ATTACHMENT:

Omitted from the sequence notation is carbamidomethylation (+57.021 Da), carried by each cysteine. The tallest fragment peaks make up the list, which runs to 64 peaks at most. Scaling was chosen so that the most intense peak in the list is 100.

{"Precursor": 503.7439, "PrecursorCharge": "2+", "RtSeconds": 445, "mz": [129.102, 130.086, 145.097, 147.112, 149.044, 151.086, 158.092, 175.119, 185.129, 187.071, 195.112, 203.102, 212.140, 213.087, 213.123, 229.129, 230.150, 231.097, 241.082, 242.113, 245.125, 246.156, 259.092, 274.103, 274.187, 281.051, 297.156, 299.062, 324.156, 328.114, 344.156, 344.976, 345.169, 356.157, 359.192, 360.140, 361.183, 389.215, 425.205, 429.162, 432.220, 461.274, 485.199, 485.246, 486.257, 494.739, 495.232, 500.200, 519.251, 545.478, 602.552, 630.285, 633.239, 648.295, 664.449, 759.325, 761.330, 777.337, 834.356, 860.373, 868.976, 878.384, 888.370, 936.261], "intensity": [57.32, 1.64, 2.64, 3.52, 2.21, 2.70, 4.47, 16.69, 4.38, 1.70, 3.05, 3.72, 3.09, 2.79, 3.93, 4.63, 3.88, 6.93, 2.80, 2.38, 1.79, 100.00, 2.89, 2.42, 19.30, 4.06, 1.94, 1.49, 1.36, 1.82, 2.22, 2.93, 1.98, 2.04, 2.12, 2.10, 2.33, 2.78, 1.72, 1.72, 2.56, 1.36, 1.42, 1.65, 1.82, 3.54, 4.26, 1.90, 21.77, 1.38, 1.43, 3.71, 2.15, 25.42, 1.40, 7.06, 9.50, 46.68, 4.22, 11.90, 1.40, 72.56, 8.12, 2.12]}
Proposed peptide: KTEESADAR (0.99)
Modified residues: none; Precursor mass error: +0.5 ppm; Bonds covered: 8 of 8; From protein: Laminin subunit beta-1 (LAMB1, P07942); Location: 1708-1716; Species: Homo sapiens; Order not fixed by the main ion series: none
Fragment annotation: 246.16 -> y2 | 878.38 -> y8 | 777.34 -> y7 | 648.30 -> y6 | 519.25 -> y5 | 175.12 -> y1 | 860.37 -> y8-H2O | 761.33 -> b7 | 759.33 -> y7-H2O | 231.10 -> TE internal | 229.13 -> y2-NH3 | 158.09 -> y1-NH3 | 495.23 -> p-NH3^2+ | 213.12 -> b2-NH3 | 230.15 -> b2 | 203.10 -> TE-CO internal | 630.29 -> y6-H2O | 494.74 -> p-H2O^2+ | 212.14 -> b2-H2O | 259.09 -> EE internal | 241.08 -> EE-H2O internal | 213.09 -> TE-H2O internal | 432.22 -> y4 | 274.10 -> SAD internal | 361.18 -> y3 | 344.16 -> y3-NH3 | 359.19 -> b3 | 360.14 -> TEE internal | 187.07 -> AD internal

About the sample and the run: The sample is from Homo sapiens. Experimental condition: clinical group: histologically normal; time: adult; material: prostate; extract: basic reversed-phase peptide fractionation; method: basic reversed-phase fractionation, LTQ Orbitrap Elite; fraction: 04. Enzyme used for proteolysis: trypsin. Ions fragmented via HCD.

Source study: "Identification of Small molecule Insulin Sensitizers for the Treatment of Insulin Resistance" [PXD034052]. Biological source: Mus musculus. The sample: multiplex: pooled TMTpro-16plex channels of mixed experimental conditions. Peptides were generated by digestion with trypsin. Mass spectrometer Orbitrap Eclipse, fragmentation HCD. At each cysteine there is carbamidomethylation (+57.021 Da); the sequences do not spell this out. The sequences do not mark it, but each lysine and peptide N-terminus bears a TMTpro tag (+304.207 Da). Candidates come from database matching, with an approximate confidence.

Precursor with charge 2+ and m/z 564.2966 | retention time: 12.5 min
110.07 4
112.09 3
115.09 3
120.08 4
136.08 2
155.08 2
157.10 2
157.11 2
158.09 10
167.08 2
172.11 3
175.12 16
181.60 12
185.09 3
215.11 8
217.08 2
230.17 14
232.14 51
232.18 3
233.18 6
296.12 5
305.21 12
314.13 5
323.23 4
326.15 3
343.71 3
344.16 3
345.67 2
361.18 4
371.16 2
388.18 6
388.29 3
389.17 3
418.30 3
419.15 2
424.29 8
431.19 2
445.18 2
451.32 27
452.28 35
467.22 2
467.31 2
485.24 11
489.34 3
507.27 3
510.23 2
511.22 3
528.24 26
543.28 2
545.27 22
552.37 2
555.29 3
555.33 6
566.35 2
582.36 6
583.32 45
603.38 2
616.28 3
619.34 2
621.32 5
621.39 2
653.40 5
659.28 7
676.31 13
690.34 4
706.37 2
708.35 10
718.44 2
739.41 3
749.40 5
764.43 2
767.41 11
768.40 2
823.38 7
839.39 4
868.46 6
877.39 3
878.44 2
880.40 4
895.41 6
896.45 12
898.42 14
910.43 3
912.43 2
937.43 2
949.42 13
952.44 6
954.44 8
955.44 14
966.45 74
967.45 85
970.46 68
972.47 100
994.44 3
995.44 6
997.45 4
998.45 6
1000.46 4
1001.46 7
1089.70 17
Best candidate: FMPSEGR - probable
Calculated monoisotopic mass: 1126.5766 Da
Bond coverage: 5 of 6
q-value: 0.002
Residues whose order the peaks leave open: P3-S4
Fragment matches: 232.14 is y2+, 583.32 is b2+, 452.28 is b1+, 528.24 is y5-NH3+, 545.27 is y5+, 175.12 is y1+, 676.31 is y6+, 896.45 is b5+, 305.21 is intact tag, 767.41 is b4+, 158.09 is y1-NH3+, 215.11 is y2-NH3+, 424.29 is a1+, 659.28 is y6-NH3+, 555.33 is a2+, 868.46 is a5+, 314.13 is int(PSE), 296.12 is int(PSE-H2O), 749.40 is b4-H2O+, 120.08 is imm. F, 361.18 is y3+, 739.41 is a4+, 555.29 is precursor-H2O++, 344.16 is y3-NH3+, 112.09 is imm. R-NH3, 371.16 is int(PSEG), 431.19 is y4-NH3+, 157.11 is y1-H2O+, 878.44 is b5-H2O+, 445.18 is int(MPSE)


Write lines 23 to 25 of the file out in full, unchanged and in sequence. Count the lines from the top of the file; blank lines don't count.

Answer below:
215.11 8
217.08 2
230.17 14